In the middle of the 18th century the last shadows of the Baroque faded into the more intimate, colorful and pastoral Rococo period. All of the art forms, particularly those in painting and music, emphasize the “artificial” disguised as the “natural”. But the 18th century saw a new philosophy begin to emerge in Germany, England and France – ‘The Age of the Enlightenment’ – with the writings of Burke, Paine and Hume, Kant, Hegel and Goethe, Rousseau, Voltaire and Diderot, just to name a few. This new ‘Age of Reason’ influenced all subsequent artistic representation.
One primary aspect of interest in the new Age was its fascination with and absorption of the artist theory and practice of its ancient historical antecedents. The excavations of Pompeii, Herculaneum and the ancient Greek settlements in Asia Minor, as well as the Napoleonic revival of the ideals and scope of the Roman Empire, all nourished an international current of imitation of classicism: ‘Neo-Classicism’.
The influence of Greek and Roman temples was particularly dominant in the design of public buildings (in Berlin, the Greek revival buildings Karl Schinkel; in France, the Panthéon and Invalides, and in the United States, the Capitol and President Jefferson’s design for Monticello and the University of Virginia). These structures deliberately reintroduced the classical proportions of the Greek orders, the Doric, Ionic and Corinthian, but, in contrast to the Baroque, used them for architectural strength rather than ornamentation. The order, balance, structure and harmony reflected in these buildings’ architecture became themes broadly used within all artistic expression.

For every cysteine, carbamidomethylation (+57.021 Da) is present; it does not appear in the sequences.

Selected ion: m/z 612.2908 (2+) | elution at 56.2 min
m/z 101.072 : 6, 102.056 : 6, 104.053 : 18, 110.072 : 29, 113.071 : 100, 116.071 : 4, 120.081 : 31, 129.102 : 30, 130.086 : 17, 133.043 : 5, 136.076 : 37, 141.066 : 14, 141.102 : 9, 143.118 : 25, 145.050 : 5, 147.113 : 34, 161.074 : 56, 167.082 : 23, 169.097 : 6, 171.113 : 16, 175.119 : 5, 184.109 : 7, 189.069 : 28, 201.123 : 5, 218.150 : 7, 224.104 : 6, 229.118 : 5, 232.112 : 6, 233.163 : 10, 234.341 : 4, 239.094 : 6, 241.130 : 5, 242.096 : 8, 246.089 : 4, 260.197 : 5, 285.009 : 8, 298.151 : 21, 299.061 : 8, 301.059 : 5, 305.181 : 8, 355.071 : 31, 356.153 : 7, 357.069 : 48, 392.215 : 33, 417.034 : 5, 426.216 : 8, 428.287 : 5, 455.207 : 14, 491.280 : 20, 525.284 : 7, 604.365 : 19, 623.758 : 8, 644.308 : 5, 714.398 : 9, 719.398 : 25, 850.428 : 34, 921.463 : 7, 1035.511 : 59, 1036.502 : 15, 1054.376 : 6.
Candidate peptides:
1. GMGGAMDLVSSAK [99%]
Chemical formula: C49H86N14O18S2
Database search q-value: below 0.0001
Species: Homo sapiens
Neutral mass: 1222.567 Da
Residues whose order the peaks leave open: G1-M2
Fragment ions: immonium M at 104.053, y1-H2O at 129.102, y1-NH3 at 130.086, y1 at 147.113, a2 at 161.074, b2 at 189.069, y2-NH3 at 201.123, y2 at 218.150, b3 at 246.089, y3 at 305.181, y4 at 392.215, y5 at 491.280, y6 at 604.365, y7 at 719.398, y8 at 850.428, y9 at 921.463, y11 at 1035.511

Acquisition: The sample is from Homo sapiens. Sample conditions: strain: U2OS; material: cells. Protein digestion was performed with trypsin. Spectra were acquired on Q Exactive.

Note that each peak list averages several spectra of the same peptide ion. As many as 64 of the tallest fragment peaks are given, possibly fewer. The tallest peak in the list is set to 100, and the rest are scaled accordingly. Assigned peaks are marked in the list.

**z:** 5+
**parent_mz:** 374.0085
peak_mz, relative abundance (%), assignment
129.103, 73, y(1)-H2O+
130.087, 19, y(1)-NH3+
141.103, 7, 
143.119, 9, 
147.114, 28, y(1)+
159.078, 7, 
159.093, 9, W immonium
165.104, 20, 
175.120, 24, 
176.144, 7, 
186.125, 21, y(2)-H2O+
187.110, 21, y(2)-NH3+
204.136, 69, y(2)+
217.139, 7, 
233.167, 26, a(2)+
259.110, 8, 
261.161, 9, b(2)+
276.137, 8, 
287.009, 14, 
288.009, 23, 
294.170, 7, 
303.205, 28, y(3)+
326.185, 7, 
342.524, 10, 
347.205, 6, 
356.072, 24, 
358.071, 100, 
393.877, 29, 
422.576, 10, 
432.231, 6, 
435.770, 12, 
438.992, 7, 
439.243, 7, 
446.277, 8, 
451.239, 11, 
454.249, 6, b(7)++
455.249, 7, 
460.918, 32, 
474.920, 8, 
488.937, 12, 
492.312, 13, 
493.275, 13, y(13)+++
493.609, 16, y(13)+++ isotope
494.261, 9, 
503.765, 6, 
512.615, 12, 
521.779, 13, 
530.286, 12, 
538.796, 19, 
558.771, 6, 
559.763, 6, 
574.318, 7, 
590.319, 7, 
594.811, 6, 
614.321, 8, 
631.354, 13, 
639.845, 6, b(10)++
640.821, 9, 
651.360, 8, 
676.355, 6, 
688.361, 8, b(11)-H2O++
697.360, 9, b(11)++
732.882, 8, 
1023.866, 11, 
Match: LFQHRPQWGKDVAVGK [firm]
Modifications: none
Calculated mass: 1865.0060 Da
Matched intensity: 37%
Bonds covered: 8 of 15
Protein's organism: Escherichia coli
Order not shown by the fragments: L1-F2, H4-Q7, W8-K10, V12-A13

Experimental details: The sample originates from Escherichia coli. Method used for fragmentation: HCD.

In sculpture, for example, figures would again imitate their Roman and Greek models – here Thorvaldson’s Three Graces, shows the figures enclosed in the ‘Classical triangle’ – a measured space which totally contains them.
In painting, Jacques-Louis David’s Napoléon, considers the canvas itself again, as Renaissance painters did, treating it as a surface which could be divided into mathematical proportions. The figure of Napoleon is encompassed in the center of the canvas in the classical pyramid. Every aspect of the painting is then used as a text, which the viewer can “read”. The clock in the background reads 4:15 a.m., the candles have burned low – Napoleon is working at this late hour for the good of his people (the ‘Code Napoléon’ on the desk); a book with the Fleur de Lys symbolizes his link to the French dynasty; the Bee on the Empire style chair is a reference to Charlemagne and the Carolingian dynasty of ninth century France. The books and maps on the floor are all references to Roman classical writers, such as Petrarch, and are intended to glorify Napoleon’s skill as military strategist. The light in the painting is evenly distributed, contrary to what was seen during the Baroque period, where it contributed to tension, emphasizing shade and light, the ‘seen’ and the ‘unseen’, and the brush work is not visible. The main purpose of the painting is to convey information, to tell a story, and not to refer to itself as a painting, a practice which begins to change with subsequent developments in Romanticism and Impressionism.